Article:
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Degenerative Myelopathy

  • Degenerative myelopathy is a common cause of neurological dysfunction of the rear limbs (posterior paralysis) of dogs. Other causes include intervertebral disk disease, spinal tumors, hypothyroidism, and cauda equine syndrome. Most commonly, middle-aged to older larger breed dogs, especially German Shepherds are affected. The disorder is slowly progressive and often confused with hip dysplasia; many pets mistakenly diagnosed with hip dysplasia in fact have degenerative myelopathy. (To complicate things, some dogs have both hip dysplasia and degenerative myelopathy at the same time!) Changes in the spinal cord causing the neurological signs include demyelination (destruction of the myelin sheath surrounding the spinal cord) and degeneration of axons (nerve tracts).

    The exact cause of degenerative myelopathy is unknown. However, many doctors feel this is an autoimmune disorder in which antibodies are formed by the dog against spinal cord protein. Holistic veterinarians propose that since vaccinated dogs have higher levels of autoantibodies, there may be an association with over vaccination. Definitive proof of this theory is lacking, although the suggestion is plausible. The disease mimics multiple sclerosis in people.

    Diagnosis is made by ruling out other causes of similar clinical signs, including intervertebral disk disease, spinal cord tumors, hip dysplasia, cauda equine syndrome, and hypothyroidism.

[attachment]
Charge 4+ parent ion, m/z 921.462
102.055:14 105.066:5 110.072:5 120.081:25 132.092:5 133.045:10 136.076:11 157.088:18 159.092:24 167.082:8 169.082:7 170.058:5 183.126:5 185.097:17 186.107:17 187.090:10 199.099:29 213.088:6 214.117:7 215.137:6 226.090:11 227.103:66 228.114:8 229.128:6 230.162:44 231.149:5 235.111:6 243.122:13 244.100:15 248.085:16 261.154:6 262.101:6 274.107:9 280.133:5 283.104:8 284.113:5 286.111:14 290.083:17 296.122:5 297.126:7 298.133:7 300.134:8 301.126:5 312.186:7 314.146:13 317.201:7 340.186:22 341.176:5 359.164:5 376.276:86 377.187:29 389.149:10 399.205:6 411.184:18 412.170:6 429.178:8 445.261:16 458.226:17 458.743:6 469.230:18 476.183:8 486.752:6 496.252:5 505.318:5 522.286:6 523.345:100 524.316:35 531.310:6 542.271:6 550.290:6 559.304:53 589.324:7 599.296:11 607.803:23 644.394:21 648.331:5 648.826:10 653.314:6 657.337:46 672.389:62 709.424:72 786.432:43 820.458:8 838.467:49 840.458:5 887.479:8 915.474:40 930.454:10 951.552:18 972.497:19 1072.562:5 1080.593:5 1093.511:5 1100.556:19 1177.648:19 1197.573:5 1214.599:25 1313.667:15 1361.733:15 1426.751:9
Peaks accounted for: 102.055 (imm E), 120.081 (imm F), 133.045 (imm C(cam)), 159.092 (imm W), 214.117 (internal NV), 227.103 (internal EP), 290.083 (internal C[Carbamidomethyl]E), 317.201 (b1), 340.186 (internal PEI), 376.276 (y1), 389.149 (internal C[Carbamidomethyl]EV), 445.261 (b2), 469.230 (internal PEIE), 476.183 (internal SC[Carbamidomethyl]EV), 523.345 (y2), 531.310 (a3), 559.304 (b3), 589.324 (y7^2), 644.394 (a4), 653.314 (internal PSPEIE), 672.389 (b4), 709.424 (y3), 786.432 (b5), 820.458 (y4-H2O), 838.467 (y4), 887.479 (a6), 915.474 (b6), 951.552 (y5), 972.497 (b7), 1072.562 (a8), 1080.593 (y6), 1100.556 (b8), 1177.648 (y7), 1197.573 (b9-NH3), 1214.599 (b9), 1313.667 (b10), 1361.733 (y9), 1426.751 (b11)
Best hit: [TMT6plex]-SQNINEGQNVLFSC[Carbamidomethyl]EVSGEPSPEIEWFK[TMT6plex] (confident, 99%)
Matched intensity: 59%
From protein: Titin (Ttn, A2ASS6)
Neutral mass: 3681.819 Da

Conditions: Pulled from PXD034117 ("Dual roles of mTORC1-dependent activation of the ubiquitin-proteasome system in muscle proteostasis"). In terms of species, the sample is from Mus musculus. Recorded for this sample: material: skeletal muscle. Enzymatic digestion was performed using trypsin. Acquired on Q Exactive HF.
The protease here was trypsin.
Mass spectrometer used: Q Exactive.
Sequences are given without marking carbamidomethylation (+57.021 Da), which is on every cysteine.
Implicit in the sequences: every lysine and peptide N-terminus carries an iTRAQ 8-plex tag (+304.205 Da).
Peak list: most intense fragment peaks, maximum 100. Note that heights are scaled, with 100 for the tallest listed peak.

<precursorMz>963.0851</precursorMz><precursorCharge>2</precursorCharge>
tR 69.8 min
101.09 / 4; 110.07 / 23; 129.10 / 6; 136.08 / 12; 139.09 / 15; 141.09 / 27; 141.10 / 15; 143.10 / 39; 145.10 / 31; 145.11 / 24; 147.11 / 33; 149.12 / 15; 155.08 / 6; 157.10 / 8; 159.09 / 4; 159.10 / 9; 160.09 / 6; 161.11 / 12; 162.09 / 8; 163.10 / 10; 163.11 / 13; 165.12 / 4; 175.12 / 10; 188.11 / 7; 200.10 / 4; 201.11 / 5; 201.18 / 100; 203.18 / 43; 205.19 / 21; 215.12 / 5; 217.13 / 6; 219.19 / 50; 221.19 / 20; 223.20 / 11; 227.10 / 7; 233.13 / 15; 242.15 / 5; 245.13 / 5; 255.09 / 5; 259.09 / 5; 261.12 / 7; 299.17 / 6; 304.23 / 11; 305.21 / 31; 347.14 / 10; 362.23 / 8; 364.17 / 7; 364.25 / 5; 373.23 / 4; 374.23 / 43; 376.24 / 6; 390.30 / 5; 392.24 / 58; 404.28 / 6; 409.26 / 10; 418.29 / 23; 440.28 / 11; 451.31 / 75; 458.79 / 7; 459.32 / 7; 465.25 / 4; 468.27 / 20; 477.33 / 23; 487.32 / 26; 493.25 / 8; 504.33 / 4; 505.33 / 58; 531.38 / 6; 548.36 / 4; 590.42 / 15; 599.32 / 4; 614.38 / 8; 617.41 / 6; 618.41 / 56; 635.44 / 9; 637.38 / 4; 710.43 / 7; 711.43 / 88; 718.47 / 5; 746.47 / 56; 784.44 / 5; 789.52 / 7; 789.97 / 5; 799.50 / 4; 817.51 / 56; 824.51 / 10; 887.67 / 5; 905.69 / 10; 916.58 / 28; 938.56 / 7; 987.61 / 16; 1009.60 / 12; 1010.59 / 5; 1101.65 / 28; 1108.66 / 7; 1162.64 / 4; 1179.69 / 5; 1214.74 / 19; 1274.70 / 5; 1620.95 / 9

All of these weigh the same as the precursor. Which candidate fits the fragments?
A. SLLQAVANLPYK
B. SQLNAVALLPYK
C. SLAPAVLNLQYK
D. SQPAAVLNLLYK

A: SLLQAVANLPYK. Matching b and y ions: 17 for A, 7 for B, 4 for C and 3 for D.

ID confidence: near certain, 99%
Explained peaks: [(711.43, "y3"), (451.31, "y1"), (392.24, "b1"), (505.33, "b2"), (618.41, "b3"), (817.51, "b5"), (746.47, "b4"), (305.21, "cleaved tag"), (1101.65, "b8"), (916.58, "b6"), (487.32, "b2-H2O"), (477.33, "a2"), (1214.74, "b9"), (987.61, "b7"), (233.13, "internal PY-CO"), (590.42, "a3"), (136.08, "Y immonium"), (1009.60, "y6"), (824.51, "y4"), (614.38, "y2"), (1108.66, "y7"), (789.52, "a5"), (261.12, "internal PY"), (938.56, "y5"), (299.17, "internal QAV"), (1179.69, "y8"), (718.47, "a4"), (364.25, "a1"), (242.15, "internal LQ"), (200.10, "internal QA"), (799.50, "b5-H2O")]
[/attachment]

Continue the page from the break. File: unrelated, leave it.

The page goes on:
Principal Natural Treatments
    The main natural treatments are designed to reduce inflammation in the spinal cord. The natural treatments are widely used with variable success but have not all been thoroughly investigated and proven at this time. As with any condition, the most healthful natural diet will improve the pet’s overall health.

    Definitive proof of the effectiveness of any therapy for degenerative myelopathy is lacking. However, the following therapies have been recommended and anecdotally used with variable success in some dogs.

    Spinal cord glandulars and myelin specific protein, N-acetylcysteine, and aminocaproic acid are used. Two particularly useful products are called Antiox-Q and Antiox-QCB. Antiox-Q is a mixture of the vitamin regimen recommended for dogs with degenerative myelopathy. This is a convenient form of medication, because it enables the dog to get all the correct amounts of the vitamins in a single dose instead of many doses of each individual vitamin.

    Antiox-Q is given 5 ml twice a day if your dog weighs more than 50 pounds, or 2.5 ml twice a day if less than 50 pounds. Each 5 ml dose of Antiox-Q contains all the following vitamins at their recommended dosages:

    Antiox-QCB contains all of the previously mentioned vitamins in addition to curcumin (500 mg) and bromelain (200 mg supplying 2400 GDU per gram), which are natural anti-inflammatory agents. Taken together, these two herbs assist in the absorption of each other from the gastrointestinal tract, which increases their effects. It should be administered on an empty stomach or the curcumin and bromelain will not have their natural anti-inflammatory effects. These products have been formulated in consultation with Dr. Roger Clemmons, one of the leading researches on degenerative myelopathy, by Westlab Pharmacy, 1-800-493-7852, email at This email address is being protected from spambots. You need JavaScript enabled to view it..

    Other Natural Treatments
    Other natural treatments include natural diet and L-carnitine.

    Conventional Therapy
    There are no approved conventional therapies for the treatment of degenerative myelopathy. Many pets, incorrectly diagnosed as having hip dysplasia, are treated with corticosteroids or NSAIDs, which will not correct degenerative myelopathy (although rare patients will show minor improvement with corticosteroid therapy).